Coming soon: love letters between Warren Harding and his mistress
The 15-year affair ended before Harding became president in 1921
Harding's letters show the politician's passionate side
A book on the affair examines its possible historical impact
Long before computers or televisions existed, a man who would become a U.S. senator and then president started an affair with his neighbor’s wife.
Even telephones were relatively new back then, so Warren Harding wrote Carrie Phillips smoldering love letters during their 15-year relationship that ended prior to his inauguration in 1921.
“I love you more than all the world, and have no hope of reward on Earth or hereafter, so precious as that in your dear arms, in your thrilling lips, in your matchless breasts, in your incomparable embrace,” said a 1910 letter first revealed in the book “The Harding Affair” by James David Robenalt.
Almost a century later, the snail mail between Harding and Phillips becomes fully public later this month, revealing the most intimate secrets and thoughts of a man destined for the pinnacle of power as America endured the First World War.
In his book, Robenalt examines the possible historical impacts of the affair, noting that Phillips may have spied for Germany and influenced Harding against running for president in 1916 as the war approached.
“There’s that sex steamy side to these letters,” he told CNN in an interview Monday. “But there’s also the big question of whether the United States should get involved in the First World War. They really debated that back and forth. She was really pro-German, he was very pro-American.”
Of equal interest, especially in the modern era of celebrity scandal mongering, is the pure salaciousness of the letters’ content.
“They really are very graphic love letters,” said Robenalt, who came across them while researching his 2009 book. “And people think that 100 years ago nobody had sex fantasies and I keep telling people if those people didn’t have sex fantasies, we wouldn’t be here today.”
Keeping such a secret seems impossible in today’s digitally monitored world. Not so back in 1905, a decade before the first coast-to-coast long distance phone call.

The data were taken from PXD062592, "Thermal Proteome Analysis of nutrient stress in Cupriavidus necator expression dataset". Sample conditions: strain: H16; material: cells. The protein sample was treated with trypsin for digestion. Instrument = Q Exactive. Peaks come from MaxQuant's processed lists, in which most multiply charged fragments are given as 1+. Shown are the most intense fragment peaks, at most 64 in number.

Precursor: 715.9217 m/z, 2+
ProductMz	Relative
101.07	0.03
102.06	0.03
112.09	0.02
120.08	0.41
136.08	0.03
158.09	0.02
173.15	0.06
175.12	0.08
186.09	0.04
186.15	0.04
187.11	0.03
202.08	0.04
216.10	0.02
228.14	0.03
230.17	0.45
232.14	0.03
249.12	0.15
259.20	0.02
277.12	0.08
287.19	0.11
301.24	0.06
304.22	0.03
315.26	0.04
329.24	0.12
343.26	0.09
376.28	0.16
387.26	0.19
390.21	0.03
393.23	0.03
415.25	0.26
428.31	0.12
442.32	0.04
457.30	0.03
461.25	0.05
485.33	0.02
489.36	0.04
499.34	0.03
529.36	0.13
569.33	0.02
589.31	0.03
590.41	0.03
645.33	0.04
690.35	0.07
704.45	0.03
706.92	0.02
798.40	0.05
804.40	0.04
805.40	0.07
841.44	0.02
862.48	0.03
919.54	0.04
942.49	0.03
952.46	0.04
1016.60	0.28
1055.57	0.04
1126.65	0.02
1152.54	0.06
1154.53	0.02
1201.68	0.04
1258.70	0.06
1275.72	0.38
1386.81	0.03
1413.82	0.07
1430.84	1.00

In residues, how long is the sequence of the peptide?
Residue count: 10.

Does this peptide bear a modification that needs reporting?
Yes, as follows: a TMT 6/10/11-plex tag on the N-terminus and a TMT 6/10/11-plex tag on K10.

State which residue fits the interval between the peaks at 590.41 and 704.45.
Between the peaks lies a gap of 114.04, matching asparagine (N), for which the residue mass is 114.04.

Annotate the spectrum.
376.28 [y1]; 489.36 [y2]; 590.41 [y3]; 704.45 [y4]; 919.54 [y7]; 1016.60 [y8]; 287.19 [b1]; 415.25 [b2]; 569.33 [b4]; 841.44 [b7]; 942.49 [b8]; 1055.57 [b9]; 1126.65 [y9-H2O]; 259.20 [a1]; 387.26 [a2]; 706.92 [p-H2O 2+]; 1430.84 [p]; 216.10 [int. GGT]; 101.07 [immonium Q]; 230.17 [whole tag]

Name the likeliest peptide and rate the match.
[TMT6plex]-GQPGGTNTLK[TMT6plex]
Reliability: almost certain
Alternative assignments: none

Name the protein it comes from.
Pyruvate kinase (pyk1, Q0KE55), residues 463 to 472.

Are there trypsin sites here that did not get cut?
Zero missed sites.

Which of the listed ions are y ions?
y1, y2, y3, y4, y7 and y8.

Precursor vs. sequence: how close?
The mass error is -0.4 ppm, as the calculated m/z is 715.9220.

As outlined by Robenalt’s book, Harding was married at the time and serving as Ohio’s lieutenant governor.
He recommended that his friend and neighbor Jim Phillips, Carrie’s husband, go to a sanitarium that spring to help recover from the death of their 4-year-old son a year earlier. Meanwhile, Harding’s wife Florence was recovering from a kidney disease.
By August, Harding’s affair with Carrie commenced, though it only became physical three years later, according to Robenalt’s book.
“I do love you so,” he wrote in 1913, two years before his election as Republican senator from Ohio. ” I wonder if you realize how much—how faithfully, how gladly, how reverently, how wistfully, how whole-heartedly and how passionately. Yes, you do know the last, you must have felt the proof, but you can’t know the others.”
The same letter also showed Harding’s concern about the affair being discovered, long before the Internet age.
“I have been thinking of all those letters you have,” wrote, adding that “I think you have a fire, chuck ‘em! Do. You must. If there is one impassioned one that appeals to you, keep it until you are tired of it, but chuck the rest. Why it frightens me to think I ever dared mail them to your address.”
By 1916, circumstances had changed, according to another letter.
From “enraptured bliss” to “depths of anxiety”
“It is a little more than thirty-six hours since I saw you, and they have all been given to you, amid the perturbation I could not shake off,” Harding wrote after what Robenalt said was a secret visit to Phillips in Marion, Ohio.
“If you designed to punish me you have succeeded fully,” the letter continued. “I came with heart a hungering, I knew the flight to enraptured bliss, and was then suddenly plunged to the depths of anxiety.”
The problem? Someone named Robinson, described by Robenalt as a rival lover, came to Marion.
“I had feared for a year, but would not surrender,” Harding’s letter continued. “I know now of my failure. I sought the impossible, and I am defeated.”
Robenalt noted the influence of the pending war at that time.
“He ultimately voted for war,” the author said of Harding. “He knew that it would probably ruin their relationship, and kill him politically in a state that had a lot of German-Americans.”
The affair ended four years later, as Harding ran for president in an election he won easily over Democrat James Cox. He didn’t survive his first term, dying of illness in 1923.
In a recent statement, the Library of Congress announced it would make the more than 1,000 pages of love letters public on July 29, with a discussion about them scheduled for July 22 in the Mumford Room of the James Madison Building in Washington.
CNN’s Paul Steinhauser, Sherisse Pham and Kimberly Berryman contributed to this report.